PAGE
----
A real gem in the heart of Bel Air

One Eleven Main’s food, ser­vice make a first-class ex­pe­ri­ence

Baltimore Sun Sunday - - FRONT PAGE -

There’s an ex­tra kick from en­coun­ter­ing an in­ti­mate restau­rant where the food, like the staff, ex­udes per­son­al­ity; a place where you feel so wel­come you can en­vi­sion be­com­ing a reg­u­lar. That’s what hap­pened when I stepped for the first time into One Eleven Main in the heart of Bel Air.

This charmer, which opened in the fall of 2015, has a straight­for­ward, classy look, with lots of wood adding warmth (the restau­rant’s dated, bare-bones web­site leads you to ex­pect a much drab­ber ex­pe­ri­ence). The feel­ing here is at once tra­di­tional and con­tem­po­rary, an apt com­bi­na­tion for a place fo­cus­ing on new Amer­i­can cui­sine.

On a weeknight visit, seated at a win­dow ta­ble with a view of a mod­er­ately bustling South Main Street, our meal went from strength to strength. It be­came quickly, abun­dantly clear that ex­ec­u­tive chef Bryan Boes­sel, who joined the restau­rant in 2016, has a flair for the things that mat­ter — tex­ture, fla­vor, pro­por­tion, pre­sen­ta­tion.

Mind you, it didn’t hurt that we hap­pened to pick a day when One Eleven Main of­fers what has to be one of the re­gion’s great deals in dining. On Tues­day and Wed­nes­day evenings, you can get three cour­ses for $39, just a few dol­lars more than the reg­u­lar price for en­trees. All bot­tles of wine are half-off on those nights, too.

We would have gladly paid full price for ev­ery­thing (in­clud­ing the vel­vety, reg­u­larly $75 Frank Fam­ily Pe­tite Si­rah we sa­vored with din­ner), but, hey, a bar­gain’s a bar­gain.

Things got off to a strong start from the chewy, al­most sour­dough-y bread, not to men­tion ex­pertly con­cocted mar­ti­nis, which sig­naled how strong a part­ner the bar is in this en­ter­prise. (I was less taken with one of the house spe­cial­ties, a rhubarb Collins, but I ap­pre­ci­ated the mixol­ogy fi­nesse in­volved in that pi­quant drink.)

If you think Brus­sels sprouts ap­pe­tiz­ers are too passe to bother with any­more, think again. The ver­sion here showed how much life re­mains in this trend. The car­away-dusted sprouts were roasted with ex­tra care, re­sult­ing in a ter­rific ex­te­rior crunch, a lovely melt inside. A vi­brant Di­jon aioli com­ple­mented the veg­gies nicely.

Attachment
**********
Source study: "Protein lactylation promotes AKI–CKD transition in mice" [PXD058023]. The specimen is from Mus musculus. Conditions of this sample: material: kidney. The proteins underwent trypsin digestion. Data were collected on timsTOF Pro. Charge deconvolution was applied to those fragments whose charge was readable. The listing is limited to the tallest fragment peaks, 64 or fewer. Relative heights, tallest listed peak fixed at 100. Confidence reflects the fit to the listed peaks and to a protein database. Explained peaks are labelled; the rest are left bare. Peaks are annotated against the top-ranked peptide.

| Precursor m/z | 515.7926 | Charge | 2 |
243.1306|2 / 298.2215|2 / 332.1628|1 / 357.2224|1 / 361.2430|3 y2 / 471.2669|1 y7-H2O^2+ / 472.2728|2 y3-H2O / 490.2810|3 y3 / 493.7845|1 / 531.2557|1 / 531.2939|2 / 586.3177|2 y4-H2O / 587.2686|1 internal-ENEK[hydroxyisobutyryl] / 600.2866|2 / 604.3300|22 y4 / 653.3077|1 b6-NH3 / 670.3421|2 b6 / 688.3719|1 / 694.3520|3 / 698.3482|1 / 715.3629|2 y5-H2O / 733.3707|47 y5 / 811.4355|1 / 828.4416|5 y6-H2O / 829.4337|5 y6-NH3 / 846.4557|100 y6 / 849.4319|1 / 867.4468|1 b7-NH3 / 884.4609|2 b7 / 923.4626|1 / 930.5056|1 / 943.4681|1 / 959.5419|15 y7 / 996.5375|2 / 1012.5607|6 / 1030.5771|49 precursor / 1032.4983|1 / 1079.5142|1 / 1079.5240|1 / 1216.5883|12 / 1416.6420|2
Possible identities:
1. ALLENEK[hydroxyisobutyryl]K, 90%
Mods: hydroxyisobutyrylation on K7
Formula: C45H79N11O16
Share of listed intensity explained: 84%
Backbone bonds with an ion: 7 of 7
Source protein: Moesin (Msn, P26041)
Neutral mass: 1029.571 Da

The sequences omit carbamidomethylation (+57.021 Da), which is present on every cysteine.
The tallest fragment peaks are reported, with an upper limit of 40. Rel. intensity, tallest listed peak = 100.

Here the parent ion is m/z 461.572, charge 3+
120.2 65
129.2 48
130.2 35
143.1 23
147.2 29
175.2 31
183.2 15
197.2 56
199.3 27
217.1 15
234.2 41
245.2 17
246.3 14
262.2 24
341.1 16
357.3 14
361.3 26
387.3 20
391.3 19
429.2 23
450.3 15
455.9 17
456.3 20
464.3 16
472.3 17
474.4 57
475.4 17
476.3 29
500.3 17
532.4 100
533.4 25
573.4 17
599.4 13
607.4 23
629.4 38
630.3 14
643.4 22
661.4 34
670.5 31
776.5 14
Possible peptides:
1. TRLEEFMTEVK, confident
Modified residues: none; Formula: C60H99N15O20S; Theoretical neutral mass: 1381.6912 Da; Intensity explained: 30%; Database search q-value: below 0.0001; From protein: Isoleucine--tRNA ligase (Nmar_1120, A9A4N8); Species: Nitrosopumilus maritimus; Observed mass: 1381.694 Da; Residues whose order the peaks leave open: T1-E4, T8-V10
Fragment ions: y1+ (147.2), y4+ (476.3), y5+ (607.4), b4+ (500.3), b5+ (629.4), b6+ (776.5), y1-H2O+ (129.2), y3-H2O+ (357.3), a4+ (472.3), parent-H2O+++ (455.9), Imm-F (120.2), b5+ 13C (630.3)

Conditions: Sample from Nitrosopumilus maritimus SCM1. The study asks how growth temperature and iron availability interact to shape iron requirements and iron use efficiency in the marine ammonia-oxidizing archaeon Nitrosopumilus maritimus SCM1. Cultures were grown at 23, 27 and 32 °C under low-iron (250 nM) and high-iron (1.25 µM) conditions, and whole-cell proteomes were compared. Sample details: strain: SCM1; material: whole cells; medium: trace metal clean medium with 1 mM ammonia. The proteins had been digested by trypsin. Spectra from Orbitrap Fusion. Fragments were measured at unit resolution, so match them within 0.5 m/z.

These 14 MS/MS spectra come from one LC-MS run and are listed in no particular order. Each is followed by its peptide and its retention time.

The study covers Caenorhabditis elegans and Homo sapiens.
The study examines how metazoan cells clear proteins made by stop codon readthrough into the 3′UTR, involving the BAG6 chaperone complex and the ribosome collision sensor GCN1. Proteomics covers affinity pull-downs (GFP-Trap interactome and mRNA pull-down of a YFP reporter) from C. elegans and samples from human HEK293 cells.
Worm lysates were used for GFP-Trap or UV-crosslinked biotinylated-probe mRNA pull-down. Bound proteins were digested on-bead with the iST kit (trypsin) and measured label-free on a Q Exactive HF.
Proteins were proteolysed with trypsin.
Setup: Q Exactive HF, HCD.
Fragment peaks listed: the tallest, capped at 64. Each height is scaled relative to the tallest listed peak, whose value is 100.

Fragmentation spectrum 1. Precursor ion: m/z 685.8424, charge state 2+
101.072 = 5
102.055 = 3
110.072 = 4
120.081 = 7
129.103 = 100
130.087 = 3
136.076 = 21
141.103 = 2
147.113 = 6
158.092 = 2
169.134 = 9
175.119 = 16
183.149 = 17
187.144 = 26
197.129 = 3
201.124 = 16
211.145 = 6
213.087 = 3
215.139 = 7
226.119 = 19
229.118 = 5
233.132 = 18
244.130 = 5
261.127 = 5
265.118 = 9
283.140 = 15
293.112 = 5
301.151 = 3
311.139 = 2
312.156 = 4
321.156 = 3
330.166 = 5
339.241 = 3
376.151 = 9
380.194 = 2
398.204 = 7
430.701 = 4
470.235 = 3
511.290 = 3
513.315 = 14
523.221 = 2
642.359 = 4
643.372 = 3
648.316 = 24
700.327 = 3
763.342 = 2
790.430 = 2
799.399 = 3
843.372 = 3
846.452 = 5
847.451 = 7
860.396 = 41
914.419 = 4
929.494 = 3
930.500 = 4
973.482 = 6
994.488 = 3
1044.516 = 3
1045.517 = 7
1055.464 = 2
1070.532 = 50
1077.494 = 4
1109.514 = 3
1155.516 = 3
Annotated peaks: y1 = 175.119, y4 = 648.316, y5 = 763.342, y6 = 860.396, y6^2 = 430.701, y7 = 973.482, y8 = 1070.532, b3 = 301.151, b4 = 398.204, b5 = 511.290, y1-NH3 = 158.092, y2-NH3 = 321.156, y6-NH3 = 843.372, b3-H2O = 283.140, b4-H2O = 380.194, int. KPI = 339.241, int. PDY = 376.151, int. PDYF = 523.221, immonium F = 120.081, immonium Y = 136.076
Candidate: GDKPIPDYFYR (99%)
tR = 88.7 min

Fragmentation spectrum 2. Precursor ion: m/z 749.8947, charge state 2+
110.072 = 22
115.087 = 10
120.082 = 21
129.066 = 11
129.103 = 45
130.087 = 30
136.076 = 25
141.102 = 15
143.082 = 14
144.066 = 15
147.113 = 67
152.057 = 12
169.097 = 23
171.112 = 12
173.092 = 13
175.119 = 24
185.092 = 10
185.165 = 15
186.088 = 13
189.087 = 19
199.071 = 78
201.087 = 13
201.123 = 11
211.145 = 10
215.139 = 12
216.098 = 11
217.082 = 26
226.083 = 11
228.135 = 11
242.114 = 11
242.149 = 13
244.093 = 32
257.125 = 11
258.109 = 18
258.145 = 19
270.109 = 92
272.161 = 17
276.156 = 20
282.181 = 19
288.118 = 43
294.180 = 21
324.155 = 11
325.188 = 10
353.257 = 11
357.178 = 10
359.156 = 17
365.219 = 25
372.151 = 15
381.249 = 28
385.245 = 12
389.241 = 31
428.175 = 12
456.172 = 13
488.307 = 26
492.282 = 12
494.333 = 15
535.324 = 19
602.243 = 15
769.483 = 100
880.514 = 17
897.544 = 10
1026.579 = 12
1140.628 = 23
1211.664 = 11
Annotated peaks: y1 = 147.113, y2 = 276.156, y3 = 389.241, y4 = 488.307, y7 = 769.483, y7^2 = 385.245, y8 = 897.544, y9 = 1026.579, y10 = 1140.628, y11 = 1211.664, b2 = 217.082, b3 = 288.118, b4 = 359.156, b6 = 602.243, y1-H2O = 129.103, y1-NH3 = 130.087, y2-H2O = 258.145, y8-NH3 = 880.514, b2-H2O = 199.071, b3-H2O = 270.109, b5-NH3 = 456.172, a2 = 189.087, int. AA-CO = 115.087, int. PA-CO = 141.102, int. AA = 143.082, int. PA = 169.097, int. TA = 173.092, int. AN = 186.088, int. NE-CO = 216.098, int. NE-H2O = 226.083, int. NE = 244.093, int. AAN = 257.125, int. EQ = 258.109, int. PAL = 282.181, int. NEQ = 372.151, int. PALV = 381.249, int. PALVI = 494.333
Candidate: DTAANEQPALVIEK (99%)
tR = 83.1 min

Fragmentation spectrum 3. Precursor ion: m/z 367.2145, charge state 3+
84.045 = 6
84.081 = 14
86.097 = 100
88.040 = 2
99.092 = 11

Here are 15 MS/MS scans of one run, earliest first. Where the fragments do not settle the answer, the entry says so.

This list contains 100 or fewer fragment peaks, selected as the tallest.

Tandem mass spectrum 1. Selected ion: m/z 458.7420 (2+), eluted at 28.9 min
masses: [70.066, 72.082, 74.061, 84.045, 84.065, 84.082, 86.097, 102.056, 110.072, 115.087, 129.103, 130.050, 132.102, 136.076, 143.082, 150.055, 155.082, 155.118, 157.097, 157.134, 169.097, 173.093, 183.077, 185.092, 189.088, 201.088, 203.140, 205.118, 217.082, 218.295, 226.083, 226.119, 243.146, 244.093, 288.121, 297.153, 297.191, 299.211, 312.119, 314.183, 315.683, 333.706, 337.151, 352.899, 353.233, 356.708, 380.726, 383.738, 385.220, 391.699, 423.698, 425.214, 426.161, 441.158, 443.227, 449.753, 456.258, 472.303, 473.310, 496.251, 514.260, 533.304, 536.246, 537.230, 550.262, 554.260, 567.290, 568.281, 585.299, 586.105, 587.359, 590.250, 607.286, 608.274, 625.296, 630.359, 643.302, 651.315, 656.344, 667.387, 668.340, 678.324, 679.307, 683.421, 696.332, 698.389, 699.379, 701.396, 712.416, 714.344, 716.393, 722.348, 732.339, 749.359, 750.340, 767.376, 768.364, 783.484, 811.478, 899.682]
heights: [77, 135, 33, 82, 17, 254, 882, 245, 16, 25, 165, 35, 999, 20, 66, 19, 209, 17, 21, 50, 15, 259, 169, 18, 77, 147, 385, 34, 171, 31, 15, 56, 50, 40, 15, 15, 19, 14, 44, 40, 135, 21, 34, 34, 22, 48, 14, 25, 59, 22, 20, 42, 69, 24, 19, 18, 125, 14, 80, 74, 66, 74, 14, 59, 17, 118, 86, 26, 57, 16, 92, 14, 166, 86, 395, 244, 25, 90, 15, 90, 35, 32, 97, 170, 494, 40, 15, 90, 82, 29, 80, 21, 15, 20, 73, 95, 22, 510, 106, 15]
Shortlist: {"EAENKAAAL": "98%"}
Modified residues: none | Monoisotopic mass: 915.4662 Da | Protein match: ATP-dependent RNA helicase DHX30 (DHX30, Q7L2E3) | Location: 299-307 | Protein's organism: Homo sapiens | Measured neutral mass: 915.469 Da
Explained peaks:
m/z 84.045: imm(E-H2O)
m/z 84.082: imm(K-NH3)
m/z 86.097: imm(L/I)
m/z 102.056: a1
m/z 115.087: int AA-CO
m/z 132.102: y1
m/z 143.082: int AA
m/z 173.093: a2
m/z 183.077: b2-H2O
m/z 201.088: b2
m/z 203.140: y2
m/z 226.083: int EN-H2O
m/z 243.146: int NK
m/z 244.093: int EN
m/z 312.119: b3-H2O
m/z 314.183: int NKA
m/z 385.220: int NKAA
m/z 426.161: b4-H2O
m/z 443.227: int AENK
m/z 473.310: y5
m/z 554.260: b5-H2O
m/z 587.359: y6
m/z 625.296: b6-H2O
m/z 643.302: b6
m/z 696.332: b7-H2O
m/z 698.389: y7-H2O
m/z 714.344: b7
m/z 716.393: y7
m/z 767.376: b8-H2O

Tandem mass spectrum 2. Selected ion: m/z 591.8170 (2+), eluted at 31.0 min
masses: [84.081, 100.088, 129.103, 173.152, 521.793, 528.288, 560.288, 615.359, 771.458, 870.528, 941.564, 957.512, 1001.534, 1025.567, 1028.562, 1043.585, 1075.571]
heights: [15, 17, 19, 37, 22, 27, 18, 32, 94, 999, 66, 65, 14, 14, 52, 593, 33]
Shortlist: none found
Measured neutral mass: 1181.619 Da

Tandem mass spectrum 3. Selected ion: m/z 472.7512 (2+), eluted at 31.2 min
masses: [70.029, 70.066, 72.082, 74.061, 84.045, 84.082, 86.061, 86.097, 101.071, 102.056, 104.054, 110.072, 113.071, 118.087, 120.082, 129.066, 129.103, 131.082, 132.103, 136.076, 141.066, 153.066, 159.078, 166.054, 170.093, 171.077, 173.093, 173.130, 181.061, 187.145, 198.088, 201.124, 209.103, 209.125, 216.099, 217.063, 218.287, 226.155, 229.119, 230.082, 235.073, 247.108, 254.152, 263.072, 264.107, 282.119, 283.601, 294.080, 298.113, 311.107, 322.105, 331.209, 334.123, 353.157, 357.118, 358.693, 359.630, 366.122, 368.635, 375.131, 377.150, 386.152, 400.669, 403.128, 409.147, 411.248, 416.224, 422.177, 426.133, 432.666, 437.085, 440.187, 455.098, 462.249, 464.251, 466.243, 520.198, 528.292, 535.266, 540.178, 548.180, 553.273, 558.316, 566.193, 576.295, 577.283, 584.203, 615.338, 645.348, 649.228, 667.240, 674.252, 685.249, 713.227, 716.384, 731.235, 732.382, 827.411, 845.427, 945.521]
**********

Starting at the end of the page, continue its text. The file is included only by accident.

The chilled, cracked crab cock­tail proved a win­ner, too. The very fresh-tast­ing crab had an as­sist from a vig­or­ous mus­tard sauce and, on the side, pick­led toma­toes and shaved cel­ery. We also took ad­van­tage of an item that fea­tured the last toma­toes of the sum­mer, part­nered by an ex­cel­lent bur­rata with a perky ramp pesto and grilled flat­bread.

Our main course in­cluded a mas­sive (10 ounces) and re­mark­ably ten­der French cut pork chop, rest­ing against a roasted honey nut squash. A thick and crispy slice of pork belly com­pleted the hearty dish.

Speak­ing of hearty, the pan­roasted Ch­e­sa­peake rock­fish was as meaty as sword­fish, yet still flaky. It was ac­com­pa­nied by a very tasty as­sort­ment of can­nellini beans, tomato nicoise and hari­cot verts.

You can’t go far with­out run­ning into seared sea scal­lops on a menu, but you’d be lucky to find any as ten­der, mild and sub­tly fla­vor­ful as the ones we en­joyed here, topped with a vivid dash of romesco. The dish gained fur­ther en­hance­ment from a but­ter­nut squash puree, brown but­ter parsnips and an arugula-al­mond salad.

Desserts were on a like­wise stel­lar plane, in­clud­ing an el­e­gant baked ap­ple with marsh­mal­low cream, and a re­fined, sweet-tart lemon curd with straw­ber­ries.

And then there was the bread pud­ding. I know what you’re think­ing — not an­other bread pud­ding. But this one had such re­mark­able per­son­al­ity, the slight crispi­ness on the out­side giv­ing way to a rich, creamy, al­most cake-like in­te­rior.

Con­vivial, seam­less ser­vice was one more sign of how se­ri­ous One Eleven Main is about providing a first-rate dining ex­pe­ri­ence for food­ies and just plain folks alike.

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